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Commissioner of Revenue talks taxes in Perham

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Commissioner of Revenue talks taxes in Perham
Perham Minnesota 222 2nd Avenue SE 56573

Minnesota Commissioner of Revenue Myron Frans sat in front of attendees at the Perham Economic Development meeting Tuesday with a blank sheet of paper in hand.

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The paper served as more than a canvas for scribbling notes - it was, as he put it, a symbol of the state's openness to suggestions for possible tax reform.

In a presentation, Frans described Minnesota's current tax system as a lopsided three-legged stool. The stool's legs, he said, represent the three main avenues of tax revenue: income, property and sales taxes.

Over the last decade, Frans said the balance became lopsided, largely because the portion paid in property taxes skyrocketed.

In 1999, the state achieved a balance that Frans considers near-ideal for optimal function. At that time, property, income and sales taxes each hovered at around 33 percent of the revenue pie. Now, that balance has been compromised. In 2010, property tax accounted for 40 percent, while income tax sat at around 33 percent and sales tax around 27 percent.

The reason?

"Sales tax remained static," he said. "It didn't adjust as the economy was changing around us."

With that perspective, Frans threw out a question: How do people feel about possibly broadening the base of goods subject to sales tax?

He also questioned whether or not people would be willing to give up 'tax exemptions' if it meant an overall decrease in tax rates.

It's feedback from those questions, he said, that's needed for the state to move forward with a plan that residents can get behind.

"We're going to have to get people to agree around the state," he said.

The other piece of the pie, of course, would be legislative support.

Sen. Gretchen Hoffman, R-Vergas, was on hand to provide her perspective of the situation. When talking about tax reform, she said, state spending should be discussed - what she referred to as the stool's other leg.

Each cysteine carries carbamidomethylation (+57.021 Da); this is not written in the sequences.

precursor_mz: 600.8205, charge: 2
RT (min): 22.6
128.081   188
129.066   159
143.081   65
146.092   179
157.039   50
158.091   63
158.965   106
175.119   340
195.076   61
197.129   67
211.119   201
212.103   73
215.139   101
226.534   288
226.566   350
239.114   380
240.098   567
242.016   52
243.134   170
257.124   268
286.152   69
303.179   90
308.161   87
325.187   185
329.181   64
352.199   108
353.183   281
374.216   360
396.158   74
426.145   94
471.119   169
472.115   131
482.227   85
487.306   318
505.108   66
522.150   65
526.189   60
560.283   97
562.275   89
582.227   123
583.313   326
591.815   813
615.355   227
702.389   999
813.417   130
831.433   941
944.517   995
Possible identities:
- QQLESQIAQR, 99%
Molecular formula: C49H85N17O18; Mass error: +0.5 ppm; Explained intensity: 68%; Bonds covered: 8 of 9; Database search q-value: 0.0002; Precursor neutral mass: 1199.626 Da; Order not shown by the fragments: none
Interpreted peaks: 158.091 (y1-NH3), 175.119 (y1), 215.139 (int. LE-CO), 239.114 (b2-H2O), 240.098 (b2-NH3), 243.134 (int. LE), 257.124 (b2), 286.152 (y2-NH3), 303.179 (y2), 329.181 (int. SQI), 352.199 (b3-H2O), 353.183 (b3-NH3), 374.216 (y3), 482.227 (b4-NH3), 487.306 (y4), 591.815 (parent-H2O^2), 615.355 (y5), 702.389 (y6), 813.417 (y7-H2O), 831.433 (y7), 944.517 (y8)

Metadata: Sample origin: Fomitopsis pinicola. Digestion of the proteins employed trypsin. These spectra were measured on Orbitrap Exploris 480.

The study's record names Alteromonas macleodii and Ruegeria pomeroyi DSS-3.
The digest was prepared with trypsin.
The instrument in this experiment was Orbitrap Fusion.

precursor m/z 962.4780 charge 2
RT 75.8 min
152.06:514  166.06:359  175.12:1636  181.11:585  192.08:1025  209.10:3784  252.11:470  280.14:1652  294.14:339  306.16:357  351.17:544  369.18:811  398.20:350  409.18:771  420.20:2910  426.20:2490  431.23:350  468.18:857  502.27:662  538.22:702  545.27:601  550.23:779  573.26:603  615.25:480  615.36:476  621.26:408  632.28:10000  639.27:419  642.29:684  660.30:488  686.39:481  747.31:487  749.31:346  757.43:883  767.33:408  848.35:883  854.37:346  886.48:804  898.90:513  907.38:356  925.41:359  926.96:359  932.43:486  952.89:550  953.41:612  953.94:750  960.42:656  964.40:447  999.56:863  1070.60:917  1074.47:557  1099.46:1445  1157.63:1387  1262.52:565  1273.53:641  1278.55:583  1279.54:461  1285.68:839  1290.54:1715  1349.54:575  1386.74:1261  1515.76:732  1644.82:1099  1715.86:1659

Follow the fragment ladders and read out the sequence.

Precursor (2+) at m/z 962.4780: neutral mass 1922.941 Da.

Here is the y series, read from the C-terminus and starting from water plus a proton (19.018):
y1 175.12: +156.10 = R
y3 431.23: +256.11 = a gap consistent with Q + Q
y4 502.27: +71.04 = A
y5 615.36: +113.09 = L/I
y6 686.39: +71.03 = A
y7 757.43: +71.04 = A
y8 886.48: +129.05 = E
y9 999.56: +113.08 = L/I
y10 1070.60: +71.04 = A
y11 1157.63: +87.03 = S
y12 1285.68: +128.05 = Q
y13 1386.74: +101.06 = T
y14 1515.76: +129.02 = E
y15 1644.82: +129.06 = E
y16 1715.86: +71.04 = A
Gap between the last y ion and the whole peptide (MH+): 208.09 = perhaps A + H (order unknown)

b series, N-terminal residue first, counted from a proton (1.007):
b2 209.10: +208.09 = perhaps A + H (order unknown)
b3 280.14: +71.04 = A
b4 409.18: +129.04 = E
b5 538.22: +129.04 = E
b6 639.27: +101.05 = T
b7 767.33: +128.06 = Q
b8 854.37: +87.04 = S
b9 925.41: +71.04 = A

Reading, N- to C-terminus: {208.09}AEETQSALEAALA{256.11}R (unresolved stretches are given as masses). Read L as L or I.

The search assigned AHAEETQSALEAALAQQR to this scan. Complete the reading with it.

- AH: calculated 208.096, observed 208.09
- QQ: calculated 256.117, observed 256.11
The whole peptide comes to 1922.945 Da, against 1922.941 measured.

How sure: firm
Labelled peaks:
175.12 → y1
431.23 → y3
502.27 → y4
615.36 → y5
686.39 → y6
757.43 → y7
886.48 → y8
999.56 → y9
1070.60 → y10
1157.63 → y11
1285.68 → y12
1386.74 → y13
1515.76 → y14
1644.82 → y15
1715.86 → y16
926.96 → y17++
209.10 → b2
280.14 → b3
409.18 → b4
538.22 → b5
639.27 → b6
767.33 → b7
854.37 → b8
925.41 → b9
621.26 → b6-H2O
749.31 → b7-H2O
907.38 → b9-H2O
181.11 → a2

"It's not just about how much we're collecting," she said, "but whether or not we're spending too much."

Ringing in on the sales tax issue, Hoffman said there could be room for broadening the sales tax base, but she worried about including food, clothing and medical supplies into that mix, especially considering many communities compete with neighboring North Dakota.

Some expressed concern with a complicated sales tax system that often doesn't make sense for business owners purchasing and selling different types of goods, while others said, no matter what reform takes place, tax deductions for charitable contributions must stay.

On the city end of things, Perham City Manager Kelcey Klemm said he would like to see the sales tax raised slightly throughout the state, with a portion of that revenue benefiting Local Government Aid (LGA), a notoriously dwindling state funding source for communities.

Minnesota's sales taxes currently make up three-fourths of the LGA coffers, according to Klemm.

While the state controls sales tax, it has in the last few years given permission to cities to go ahead and collect such revenue for large-scale capitol projects (Fergus Falls' ice arena is a recent example). While that may be good for some communities, Klemm worries the state will eliminate LGA and, instead, allow cities to set and collect their own sales tax as a revenue substitute.

That's a move that wouldn't work so well for Perham, Klemm said. Cities with big box retailers could maintain or increase those replacement funds, but for a community like Perham, with local Main Street stores, it would hurt the city.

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